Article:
1006POSTOFFICEaudHear the Rev. Alan Morris, pastor of Concord Baptist Church in Clermont, talk about Harkins, whose name now graces the Cleveland post office.
CLEVELAND - The wall of the Cleveland post office now bears the name of Sgt. Jason Robert Harkins, who was killed in Iraq in 2007.
Loved ones, community leaders and politicians honored Harkins with a ceremony in front of the building at 116 Helen Highway. Patriot Guard Riders, a motorcycle group that attends services honoring fallen warriors, encircled the ceremony bearing American flags.
Speaker after speaker talked of Harkins' heroism during battle. His mother, Nancy Fritchey, wore her son's Purple Heart and Bronze Star and Silver Star medals.
"You have produced someone who, in the flash of an eye, can cause heroic things to occur," U.S. Rep. Nathan Deal, R-Gainesville, said to a large audience. "I think it is altogether proper that we recognize this young man and the sacrifice he has made by this dedication ceremony."
Harkins was a member of the U.S. Army, 5th Battalion, 20th Infantry Regiment, 3rd Brigade, 2nd Infantry Division of Fort Lewis, Wash.
While serving his second tour of duty in Iraq, Harkins, 25, was killed on May 6, 2007, by a roadside bomb, along with five other members of his platoon, during combat operations in Baqouba, Iraq.
Deal introduced the resolution honoring Harkins, a 1999 graduate of Habersham Central High School.
The House then voted to name the 20-year-old post office after him, followed by passage in the U.S. Senate and President Bush's signature.
The effort to rename the Cleveland post office was endorsed in letters from Cleveland Mayor Donald Stanley and the members of the White County Board of Commissioners.
Local politicians also attended Sunday's ceremony, as did U.S. Sen. Johnny Isakson of Georgia.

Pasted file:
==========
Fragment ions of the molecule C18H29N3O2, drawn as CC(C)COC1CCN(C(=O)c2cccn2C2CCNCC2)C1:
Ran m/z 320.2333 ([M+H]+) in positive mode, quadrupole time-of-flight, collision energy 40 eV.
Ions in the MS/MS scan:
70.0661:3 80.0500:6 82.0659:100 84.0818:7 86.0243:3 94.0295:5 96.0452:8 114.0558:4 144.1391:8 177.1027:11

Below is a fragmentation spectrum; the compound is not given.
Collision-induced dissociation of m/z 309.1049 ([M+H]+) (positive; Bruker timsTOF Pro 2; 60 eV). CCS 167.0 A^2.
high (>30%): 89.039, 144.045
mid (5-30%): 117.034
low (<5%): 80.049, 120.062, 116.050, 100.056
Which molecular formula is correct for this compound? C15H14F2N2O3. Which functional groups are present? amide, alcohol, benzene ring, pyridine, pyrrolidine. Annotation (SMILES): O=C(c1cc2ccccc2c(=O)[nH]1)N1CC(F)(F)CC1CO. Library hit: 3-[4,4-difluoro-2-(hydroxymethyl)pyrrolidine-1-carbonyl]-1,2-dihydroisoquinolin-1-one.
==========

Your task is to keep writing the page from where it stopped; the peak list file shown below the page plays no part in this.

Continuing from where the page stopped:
"It's an honor for me to be here as part of this ceremony," Isakson said. "... Today, we name a monument for a great American ... but every day, we thank God for the gift he has given to us, the freedom of the people of the United States of America."
Harkins' pastor, the Rev. Alan Morris of Concord Baptist Church in Clermont, said he believed Harkins had long wanted to be a soldier.
"He had been playing army since he learned to walk," he said. "First toy he ever had and only toy he wanted to have was a gun or a rifle. And if he didn't have one, he would make one out of a stick."
Morris said he and Harkins e-mailed several times.
"I would say, ‘You're my hero.' He'd write back and say, ‘Oh please, don't call me hero. I don't like that. We just have a job to do, and we're doing it.' That's what you guys all say, and I appreciate that, but you're heroes. That's what you are to us."
Deal presented a framed copy of the legislative act naming the post office to Harkins' tearful family.
The soldier's father, Bob Harkins, of Cleveland thanked the community for its support after his son's death, including through cards, flowers, food and "other numerous acts of kindness."
"It's truly an honor to have Jason come from a community like this," he said.
"Every soldier who goes into battle takes part of his community with him - his school, his church, his family, his friends. We want you to know you did a fine job."